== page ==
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CCE IN THE NEWS

Source: Rochester Democrat and Chronicle

Sewage release reports improve, more work needed

130 million gallons spilled since May.

BY STEVE ORR
STAFF WRITER

Posted: February 17, 2014
Originally Published: February 16, 2014

More than 1,250 unauthorized sewage releases have fouled New York waterways with 130 million gallons of waste since a state disclosure law went into effect last May.

But those figures badly understate both the real number of events and the volume of waste discharged — because many sewer-system operators can't measure how much raw or partly treated sewage they're releasing, and others don't report releases at all.

The reports are made pursuant to the Sewage Pollution Right-to-Know Act, which was adopted in response to complaints that swimmers, paddlers and other water users rarely knew whether they were being exposed to potentially harmful discharges from local sewage systems.

Many of the complaints came from the Buffalo area, New York City and Long Island, where antiquated systems or overburdened treatment plants frequently foul waterways. Monroe County has a more modern, and presumably less worrisome, system.

Indeed, more than half of all the reports made under the act so far — a total of 658 through mid-February — came from Erie County. Only nine sewage discharges were reported in Monroe County, and 34 in the six-county Rochester region.

Officials at the state Department of Environmental Conservation, which implemented the first part of the law May 1, say many municipal plant operators are making a good-faith effort to comply.

"DEC is pleased with the rate of response from our public wastewater system owners and operators," spokeswoman Lisa King said.

But one shortcoming of the system is underlined by the fact that only about 20 percent of the discharge reports included any estimate of the quantity of sewage that was release. The amount matters — some releases involve only a few gallons, while others number gallons by the million.

Of the reports that did provide a quantity, the largest was 21 million gallons released into the Mohawk River in June in Oneida County. All told, 24 reported releases were of 1 million gallons or more.

The law requires operators to report the quantity of waste they've released — if they're equipped to measure it. But many of them simply don't have that equipment, and the law doesn't require them to procure it.

Brian Smith, program manager for Citizens Campaign for the Environment, which lobbied hard for the law, said that needs to change.

"CCE believes that the amount of sewage discharged is critical to the spirit and intent of the law," he said.


Smith praised DEC for improving its dissemination of the information submitted by operators. Last spring, the DEC was only updating a website that listed discharge events once a week or so, but the agency now updates the list daily.

King said DEC also plans to use a system known as NY-ALERT to send emails or text messages about discharges directly to people who sign up to receive them.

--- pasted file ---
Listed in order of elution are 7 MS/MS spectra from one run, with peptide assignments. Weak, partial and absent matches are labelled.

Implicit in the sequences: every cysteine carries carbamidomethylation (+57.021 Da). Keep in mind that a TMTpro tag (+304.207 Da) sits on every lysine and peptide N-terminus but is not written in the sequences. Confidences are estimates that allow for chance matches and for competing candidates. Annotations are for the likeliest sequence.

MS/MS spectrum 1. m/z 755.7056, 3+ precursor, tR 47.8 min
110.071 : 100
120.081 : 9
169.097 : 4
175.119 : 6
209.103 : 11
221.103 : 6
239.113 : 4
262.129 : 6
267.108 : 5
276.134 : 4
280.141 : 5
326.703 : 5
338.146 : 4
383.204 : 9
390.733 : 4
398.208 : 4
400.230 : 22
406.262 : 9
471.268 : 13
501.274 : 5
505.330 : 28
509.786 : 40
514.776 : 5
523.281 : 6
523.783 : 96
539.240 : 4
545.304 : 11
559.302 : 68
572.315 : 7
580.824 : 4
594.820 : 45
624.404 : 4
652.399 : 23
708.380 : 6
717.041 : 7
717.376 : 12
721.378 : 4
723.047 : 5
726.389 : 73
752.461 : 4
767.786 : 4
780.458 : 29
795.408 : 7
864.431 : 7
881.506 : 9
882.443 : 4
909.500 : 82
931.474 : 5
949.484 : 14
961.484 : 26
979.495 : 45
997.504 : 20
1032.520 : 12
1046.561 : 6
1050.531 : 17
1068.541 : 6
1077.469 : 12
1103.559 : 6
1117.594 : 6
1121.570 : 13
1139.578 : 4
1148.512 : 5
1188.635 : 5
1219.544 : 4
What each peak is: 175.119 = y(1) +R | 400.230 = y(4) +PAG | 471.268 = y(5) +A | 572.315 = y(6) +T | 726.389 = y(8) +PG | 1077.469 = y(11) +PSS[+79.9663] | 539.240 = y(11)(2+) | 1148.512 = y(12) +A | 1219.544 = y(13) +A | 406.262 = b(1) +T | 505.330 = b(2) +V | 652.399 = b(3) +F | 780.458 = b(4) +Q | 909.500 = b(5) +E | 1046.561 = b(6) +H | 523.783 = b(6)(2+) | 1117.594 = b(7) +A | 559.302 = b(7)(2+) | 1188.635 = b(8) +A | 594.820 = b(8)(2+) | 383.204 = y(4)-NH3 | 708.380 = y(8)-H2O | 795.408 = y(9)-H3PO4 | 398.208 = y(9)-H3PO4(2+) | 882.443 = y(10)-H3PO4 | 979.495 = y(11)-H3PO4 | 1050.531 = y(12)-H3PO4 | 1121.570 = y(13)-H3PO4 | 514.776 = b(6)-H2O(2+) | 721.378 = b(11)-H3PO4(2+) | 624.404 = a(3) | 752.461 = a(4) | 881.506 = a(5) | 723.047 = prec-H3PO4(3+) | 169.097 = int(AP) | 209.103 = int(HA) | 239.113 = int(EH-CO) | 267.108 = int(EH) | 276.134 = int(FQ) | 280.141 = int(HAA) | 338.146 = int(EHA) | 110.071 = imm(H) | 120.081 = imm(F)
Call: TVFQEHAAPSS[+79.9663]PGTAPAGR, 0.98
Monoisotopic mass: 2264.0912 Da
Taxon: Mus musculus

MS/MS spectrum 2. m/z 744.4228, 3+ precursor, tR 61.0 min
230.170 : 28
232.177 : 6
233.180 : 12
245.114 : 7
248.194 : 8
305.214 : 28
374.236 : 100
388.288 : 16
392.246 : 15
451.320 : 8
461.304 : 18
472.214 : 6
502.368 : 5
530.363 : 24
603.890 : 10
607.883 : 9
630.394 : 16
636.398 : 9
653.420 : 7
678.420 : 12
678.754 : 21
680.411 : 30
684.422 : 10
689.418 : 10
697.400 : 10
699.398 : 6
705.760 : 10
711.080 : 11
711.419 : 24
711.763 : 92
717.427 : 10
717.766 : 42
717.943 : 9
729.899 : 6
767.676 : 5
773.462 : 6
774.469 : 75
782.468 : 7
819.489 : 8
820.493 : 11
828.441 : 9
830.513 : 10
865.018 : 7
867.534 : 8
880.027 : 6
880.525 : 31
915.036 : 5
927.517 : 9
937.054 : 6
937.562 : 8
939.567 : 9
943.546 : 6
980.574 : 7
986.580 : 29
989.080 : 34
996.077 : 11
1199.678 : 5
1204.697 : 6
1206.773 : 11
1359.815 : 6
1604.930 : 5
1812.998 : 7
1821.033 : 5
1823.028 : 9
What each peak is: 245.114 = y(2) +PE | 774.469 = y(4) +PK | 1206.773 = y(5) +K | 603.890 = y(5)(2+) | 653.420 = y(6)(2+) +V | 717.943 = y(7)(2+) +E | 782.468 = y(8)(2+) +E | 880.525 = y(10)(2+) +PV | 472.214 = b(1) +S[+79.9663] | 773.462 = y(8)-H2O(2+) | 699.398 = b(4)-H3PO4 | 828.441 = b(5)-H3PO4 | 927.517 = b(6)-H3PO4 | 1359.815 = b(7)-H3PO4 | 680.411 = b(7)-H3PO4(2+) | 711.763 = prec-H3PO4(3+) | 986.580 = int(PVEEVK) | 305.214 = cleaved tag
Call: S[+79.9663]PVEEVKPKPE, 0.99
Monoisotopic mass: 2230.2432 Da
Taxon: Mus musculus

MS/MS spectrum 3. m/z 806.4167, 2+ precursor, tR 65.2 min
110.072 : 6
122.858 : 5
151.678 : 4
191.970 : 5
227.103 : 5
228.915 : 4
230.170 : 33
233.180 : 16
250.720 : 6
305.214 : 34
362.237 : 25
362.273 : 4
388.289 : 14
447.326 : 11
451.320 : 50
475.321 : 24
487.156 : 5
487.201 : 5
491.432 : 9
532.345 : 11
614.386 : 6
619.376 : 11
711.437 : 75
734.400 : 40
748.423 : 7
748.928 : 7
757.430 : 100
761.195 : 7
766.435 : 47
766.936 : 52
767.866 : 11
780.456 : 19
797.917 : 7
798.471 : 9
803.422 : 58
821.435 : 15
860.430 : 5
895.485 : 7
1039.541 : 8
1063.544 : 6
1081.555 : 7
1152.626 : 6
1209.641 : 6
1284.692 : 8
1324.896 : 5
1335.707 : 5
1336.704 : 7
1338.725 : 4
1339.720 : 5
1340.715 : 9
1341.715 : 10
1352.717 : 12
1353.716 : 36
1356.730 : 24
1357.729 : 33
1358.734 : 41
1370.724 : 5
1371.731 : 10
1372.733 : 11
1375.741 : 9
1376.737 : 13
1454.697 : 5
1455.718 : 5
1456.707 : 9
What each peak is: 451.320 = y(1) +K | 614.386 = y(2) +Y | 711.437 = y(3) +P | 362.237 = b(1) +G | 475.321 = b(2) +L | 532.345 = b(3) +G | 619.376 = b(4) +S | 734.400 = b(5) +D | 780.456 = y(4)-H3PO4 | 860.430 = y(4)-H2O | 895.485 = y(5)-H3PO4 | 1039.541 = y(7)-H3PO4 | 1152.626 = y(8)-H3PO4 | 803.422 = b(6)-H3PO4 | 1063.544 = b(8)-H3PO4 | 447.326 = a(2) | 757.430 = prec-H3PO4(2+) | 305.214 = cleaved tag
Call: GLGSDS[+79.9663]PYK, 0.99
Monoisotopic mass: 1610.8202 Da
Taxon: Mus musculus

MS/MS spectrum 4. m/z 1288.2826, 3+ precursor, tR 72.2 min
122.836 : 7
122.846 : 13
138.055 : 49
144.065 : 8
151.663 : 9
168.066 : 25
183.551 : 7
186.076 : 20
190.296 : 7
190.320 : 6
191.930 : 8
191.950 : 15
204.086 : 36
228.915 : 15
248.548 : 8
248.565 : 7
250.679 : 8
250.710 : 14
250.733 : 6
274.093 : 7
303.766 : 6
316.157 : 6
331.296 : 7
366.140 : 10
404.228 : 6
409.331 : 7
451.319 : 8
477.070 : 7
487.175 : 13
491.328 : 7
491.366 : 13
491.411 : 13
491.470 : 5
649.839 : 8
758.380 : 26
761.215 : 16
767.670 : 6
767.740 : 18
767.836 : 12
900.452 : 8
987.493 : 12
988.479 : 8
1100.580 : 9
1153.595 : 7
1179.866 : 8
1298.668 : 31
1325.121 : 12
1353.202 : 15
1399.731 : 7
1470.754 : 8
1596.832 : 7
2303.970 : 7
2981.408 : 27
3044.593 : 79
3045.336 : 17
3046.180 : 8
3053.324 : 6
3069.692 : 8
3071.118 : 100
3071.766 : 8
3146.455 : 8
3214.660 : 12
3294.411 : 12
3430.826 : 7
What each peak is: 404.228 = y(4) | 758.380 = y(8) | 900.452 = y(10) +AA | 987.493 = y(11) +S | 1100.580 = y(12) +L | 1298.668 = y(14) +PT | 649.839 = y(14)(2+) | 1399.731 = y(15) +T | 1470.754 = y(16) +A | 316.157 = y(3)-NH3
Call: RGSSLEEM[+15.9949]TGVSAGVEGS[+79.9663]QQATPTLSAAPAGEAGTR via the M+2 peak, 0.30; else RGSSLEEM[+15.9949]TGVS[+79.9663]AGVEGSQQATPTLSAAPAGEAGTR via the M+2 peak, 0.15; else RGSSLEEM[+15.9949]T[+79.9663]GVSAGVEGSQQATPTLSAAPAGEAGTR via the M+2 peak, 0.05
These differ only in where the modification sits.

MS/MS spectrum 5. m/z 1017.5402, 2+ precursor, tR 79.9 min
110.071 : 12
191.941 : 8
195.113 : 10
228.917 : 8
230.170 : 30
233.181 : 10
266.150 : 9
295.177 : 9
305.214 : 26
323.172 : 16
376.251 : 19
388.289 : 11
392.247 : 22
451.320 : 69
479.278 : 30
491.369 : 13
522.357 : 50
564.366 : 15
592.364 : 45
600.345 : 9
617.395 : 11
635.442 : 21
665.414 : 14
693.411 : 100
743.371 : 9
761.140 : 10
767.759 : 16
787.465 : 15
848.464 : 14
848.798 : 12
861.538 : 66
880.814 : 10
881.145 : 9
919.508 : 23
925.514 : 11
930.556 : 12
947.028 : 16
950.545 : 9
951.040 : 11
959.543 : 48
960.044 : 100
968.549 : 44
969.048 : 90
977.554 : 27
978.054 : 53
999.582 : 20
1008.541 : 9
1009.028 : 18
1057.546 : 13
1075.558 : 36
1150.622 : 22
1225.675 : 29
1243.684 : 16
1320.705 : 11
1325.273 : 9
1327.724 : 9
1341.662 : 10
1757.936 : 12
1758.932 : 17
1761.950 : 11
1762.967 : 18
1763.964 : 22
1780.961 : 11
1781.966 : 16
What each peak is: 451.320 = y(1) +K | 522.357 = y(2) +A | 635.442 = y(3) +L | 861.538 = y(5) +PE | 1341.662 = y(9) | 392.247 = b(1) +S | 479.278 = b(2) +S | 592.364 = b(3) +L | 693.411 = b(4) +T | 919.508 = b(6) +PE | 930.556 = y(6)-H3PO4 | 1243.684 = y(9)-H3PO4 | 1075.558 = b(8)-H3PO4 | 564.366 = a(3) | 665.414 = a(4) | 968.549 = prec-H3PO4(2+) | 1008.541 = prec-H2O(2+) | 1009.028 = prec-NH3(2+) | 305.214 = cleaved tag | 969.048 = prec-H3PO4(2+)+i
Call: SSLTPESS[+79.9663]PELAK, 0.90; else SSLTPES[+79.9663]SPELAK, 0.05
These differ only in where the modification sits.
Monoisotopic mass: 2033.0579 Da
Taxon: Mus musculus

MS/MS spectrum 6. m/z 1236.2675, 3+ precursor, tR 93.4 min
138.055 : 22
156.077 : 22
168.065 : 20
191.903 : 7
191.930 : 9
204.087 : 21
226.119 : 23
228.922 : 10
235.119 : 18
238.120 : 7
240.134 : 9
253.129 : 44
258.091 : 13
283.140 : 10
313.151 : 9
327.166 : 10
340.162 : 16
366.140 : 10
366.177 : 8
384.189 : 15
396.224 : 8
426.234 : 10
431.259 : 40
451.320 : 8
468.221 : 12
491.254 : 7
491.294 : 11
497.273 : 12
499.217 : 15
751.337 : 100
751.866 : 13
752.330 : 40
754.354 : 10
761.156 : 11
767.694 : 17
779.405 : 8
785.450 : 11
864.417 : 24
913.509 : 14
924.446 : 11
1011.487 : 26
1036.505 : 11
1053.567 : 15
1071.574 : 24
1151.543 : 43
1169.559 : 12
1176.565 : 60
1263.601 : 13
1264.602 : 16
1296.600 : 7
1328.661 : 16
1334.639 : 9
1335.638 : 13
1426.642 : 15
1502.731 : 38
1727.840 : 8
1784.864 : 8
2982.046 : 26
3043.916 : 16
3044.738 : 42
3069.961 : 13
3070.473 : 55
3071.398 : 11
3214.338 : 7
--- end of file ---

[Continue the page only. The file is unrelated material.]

It appears one type of release, those from combined sewer systems, are being reported inconsistently. Combined systems collect both sanitary sewage and rainwater that enters storm drains, and they often overflow after heavy rains.

State officials say only some combined-sewer overflows had to be reported, though King said the DEC is working to increase the reporting rate.

Smith, whose group has met with DEC about implementation of the law, said CCE was lobbying the state Legislature to appropriate $500,000 to go toward monitoring or creation of models that could estimate the size of discharges.

"This would provide the public with the information necessary to avoid contact with dangerous sewage pollution when they are fishing, swimming or boating," he said.


The city of Rochester has combined sewers, but Monroe County, which handles most wastewater collection and treatment countywide, used then-plentiful federal and state aid to built vast stormwater storage tunnels decades ago. As a result, combined-sewer overflows have been mostly eliminated here.

In the DEC data, the county reported just four discharges. One was a combined sewer overflow of 300,000 gallons into a creek that flows into Irondequoit Bay caused by a heavy rainfall in August.

The town of Farmington in Ontario County listed seven discharges, all but two of them occurring during a period of heavy rain in June. The Wayne County villages of Palmyra and Lyons listed four and three discharges respectively. The Livingston County Water & Sewer Authority plant in Lakeville also had three discharges.

Among Monroe suburbs that operate their own collection systems, Penfield reported two discharges and Brighton and Greece one each.

That's a far cry from the town of Cheektowaga, Erie County, which reported 300 releases, or nearly a quarter of the entire state's total.

The town engineer, William Pugh, said Cheektowaga's sanitary sewer system consists of aging clay tile pipes with joints every few feet.

Rainwater and melted snow seep into the pipes and when they fill, they overflow into local creeks. "It's wet-weather impact," Pugh said. "Let's face it, these pipelines are 60-some-years old."